I agree with the others. A used PA might be your best bet however probably still not as cheap as you would like but still worth it. Then you might a mixer but small mixers with enough inputs for your vocals, drums and guitar can be very cheap.


  • Join Date: 12-2011
  • Posts: 3499

"It makes sense if you dont think about it"

Mimic Pro, SPD-SX, 2-QSC K-10s, K-sub, Yamaha mixer, and a bunch of other expensive cool things!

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  • Join Date: 07-2009
  • Posts: 2489

"Plan is, seek advice for the cheapest option and then save for it!"

That’s like saving for the cheapest car.

You *could* use a $5 computer speaker. It would *work* but be very very very very very quiet and sound horrible.
You *could* use a $100 home HiFi. It would *work*, be slightly louder and sound horrible as you watch the speaker cones fire across the room when you hit the kick pedal, like Marty in Back to the Future.

Cheapest "proper practice" drums amps are probably the Roland PM10 or Yamaha MS50, or as others have said you could cobble a PA together with an amp and one or two speakers.

Still need to know what you are happy to spend, otherwise it’s *really* difficult to make any rational suggestions. $100? $200 $400 $800.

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  • Join Date: 03-2015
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Thank you for the advice on the Roland PM10 or Yamaha MS50. I will look around for those too. I am often lucky at pawnshops.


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If it’s ONLY for practice, there are several mfgs of powered speakers out there that have variations of inputs and adjustments that would work for plugging a guitar and e drums into. 15 inchers would probably be ideal but you *might* get by with a 12 inch. For example, I bought a Behringer 12 inch powered monitor for $250 NEW. It wouldn’t thump your kick except if you’re sitting next to it, but it does have over 200 watts of power. If you are NEVER going to gig or NEVER going to actually use said speaker to actually perform, as in, use as a complete PA, then a single powered speaker of some type will work best, as far as bang for your buck and CHEAPEST option IMHO.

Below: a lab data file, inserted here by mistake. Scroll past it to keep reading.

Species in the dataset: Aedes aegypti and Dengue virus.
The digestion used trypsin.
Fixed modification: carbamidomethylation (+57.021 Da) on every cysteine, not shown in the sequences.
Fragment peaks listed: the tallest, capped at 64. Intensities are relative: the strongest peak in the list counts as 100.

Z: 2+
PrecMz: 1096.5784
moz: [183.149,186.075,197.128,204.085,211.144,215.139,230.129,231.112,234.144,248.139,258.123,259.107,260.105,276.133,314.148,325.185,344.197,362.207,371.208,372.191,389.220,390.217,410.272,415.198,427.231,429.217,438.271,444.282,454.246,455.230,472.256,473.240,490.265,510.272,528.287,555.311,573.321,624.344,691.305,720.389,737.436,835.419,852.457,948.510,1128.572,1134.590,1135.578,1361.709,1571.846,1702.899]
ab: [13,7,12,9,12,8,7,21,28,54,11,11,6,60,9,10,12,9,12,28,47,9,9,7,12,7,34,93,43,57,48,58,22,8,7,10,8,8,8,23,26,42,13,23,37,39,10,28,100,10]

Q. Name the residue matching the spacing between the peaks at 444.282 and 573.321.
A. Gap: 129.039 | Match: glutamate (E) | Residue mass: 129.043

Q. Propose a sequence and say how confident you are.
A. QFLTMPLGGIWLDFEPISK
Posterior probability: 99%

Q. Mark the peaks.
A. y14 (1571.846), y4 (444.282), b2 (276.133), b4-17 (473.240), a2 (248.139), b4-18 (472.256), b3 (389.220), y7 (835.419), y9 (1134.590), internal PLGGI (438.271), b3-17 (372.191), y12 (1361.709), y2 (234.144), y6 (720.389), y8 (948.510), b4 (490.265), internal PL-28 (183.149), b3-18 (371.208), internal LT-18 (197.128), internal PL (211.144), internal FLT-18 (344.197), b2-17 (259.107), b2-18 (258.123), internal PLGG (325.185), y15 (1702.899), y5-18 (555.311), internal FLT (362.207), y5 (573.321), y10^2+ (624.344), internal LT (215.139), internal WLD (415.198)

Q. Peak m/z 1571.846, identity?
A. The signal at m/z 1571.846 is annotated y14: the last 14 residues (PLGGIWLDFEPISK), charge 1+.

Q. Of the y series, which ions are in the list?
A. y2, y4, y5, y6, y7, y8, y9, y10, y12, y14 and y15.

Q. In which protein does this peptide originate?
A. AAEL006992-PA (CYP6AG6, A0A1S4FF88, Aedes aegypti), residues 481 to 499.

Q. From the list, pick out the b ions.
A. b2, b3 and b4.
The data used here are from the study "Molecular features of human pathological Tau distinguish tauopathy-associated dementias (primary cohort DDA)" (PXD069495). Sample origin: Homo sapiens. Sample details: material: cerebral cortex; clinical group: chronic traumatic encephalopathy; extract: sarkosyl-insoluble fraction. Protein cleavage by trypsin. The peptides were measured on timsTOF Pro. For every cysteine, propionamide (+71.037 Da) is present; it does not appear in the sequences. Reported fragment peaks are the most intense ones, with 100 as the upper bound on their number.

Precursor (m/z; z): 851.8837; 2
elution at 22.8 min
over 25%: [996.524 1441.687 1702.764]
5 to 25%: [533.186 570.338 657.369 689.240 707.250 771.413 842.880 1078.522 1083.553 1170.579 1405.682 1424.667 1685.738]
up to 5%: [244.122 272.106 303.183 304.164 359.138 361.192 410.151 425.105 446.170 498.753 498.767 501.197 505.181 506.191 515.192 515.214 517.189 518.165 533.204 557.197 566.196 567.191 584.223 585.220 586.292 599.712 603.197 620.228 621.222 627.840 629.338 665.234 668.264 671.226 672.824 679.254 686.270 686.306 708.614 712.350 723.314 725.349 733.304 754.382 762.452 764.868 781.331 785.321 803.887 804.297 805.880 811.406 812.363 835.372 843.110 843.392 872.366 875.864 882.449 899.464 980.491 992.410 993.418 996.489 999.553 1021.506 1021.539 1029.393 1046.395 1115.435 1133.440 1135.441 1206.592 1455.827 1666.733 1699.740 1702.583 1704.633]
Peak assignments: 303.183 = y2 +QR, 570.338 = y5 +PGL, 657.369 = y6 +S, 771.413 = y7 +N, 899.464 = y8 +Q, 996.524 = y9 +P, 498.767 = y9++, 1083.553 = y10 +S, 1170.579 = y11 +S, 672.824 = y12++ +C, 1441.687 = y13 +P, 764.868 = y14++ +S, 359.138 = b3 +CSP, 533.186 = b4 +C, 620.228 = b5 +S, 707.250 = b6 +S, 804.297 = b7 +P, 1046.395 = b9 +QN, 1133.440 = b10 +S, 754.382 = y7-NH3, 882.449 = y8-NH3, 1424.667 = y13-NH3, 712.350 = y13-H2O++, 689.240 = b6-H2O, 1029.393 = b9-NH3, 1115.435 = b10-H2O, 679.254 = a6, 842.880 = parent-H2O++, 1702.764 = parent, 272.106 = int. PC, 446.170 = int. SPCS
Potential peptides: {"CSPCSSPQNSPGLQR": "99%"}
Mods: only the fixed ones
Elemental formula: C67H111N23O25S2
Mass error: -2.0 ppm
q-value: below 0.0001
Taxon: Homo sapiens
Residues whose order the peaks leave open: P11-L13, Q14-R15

If you think you will at some point use this thing as a proper PA then you will need to spend a little more cash and get a little better option. Wish there was better news but the only way you’re gonna score a decent powered speaker for $100 is used, prolly eBay or Craiglist or a local used dealer, or your local newspaper with a deal with someone offloading some speakers on the cheap.

How to amplify electric drums

To use a drum amp, simply connect the audio output from the drum module to the amplifier using a 1/4″ audio cable.

This article includes a step-by-step guide for each method. If you have any questions then be sure to ask a question in the comment section!

How to Use a Drum Amplifier

How to amplify electric drums

Here is how to connect your electronic drum set to a drum amplifier

What you will need: A drum amp and at least one 1/4″ instrument cable.

  • Turn the drum amp off.
  • Connect a 1/4″ cable from the audio output of your drum module to the audio input of the drum amp (not the headphone output, these come pre-amplified, and should not be used with a drum amp or PA system).
  • If you have if there are two outputs on your drum module (Left and Right) then you can simply collect connect one instrument cable from the LEFT which will send a mono signal from your drum module to the amplifier.
  • Turn on the drum amp and increase the volume.
  • Increase the master volume on your drum module (this may be different from the headphone volume knob)

Start playing your e-drums. You should now hear them play.

How to Amplify Electronic Drums Using a PA system

How to amplify electric drums